Secondly, the initiative has a positive impact not only on the elementary school students, but also on the college students, allowing them to see first-hand how a local public elementary school is run, how great the need is for more resources within these schools, the challenges the children and staff face each day, and how their support can make a difference. Through this program, Penn students come face-to-face with a Philadelphia public elementary school’s infrastructure, equipment and cafeteria food, along with the aides, teachers and administrators who work there. “This generation [of young adults] is concerned with the growing inequality and ongoing segregation in American society,” Summers says. “If a student has a positive experience working in a neighborhood school, it is tremendously empowering.” Some of the past participants have even gone on to pursue further education or work in urban education after graduating from Penn.
Another benefit of the creation and success of this program is the attention it can bring to the importance of recess. Professor Summers notes that research has shown that youth who have had recess during the day are able to focus better in the classroom for the remainder of the school day: “When there’s a good recess, kids get so much more out of the day; research says that kids get 45 more productive minutes of learning. . . .” So much government and media attention to public education has focused on the No Child Left Behind testing and the need to raise standardized test scores that recess and play time have been neglected. On the public and policy levels, the work of West Philadelphia Recess Initiative can call attention to the fact that test scores are not the only important factor in children’s success in school.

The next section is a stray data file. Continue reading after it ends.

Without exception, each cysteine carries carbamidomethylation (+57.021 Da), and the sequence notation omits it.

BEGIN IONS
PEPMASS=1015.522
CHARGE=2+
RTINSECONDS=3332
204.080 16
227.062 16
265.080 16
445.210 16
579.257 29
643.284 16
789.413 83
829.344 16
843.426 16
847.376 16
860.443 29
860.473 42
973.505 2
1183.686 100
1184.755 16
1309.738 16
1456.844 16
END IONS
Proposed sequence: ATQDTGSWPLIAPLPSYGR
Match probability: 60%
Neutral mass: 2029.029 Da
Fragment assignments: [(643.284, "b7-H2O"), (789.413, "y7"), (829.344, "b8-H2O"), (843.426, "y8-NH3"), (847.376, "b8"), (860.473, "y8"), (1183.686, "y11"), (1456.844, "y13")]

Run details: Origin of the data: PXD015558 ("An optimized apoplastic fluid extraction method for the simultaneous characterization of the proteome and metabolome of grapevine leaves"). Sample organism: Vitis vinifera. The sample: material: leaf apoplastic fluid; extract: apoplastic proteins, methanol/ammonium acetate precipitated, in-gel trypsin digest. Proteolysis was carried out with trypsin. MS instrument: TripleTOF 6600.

The Future for Recess
West Philadelphia Recess Initiative is still in its early stages, and its leaders hope to develop a deeper understanding of which aspects of the partnership are necessary for success. Program supervisors have been working to develop more extensive training and orientation for students participating in the program, and Professor Summers stresses the importance of understanding how the school works before jumping in. Down the road, the initiative hopes to gain funding for additional research into the program’s most effective elements and methods of program evaluation, which could confirm anecdotal evidence of the initiative’s impact on students and the school culture.
A small group of faculty at Penn is currently looking at the elements of the partnership that are most critical to this work. Students from Summers’ Healthy Schools class are also now working with the Playworks program, a national initiative to promote healthy play and recess, which began partnering with 12 Philadelphia schools this year, to explore further options for developing university/school partnerships that can serve to enhance school recess programs and undergraduate education. As West Philadelphia Recess Initiative expands its reach in the future, it will continue to enhance opportunities for Philadelphia’s schoolchildren to have meaningful playtime.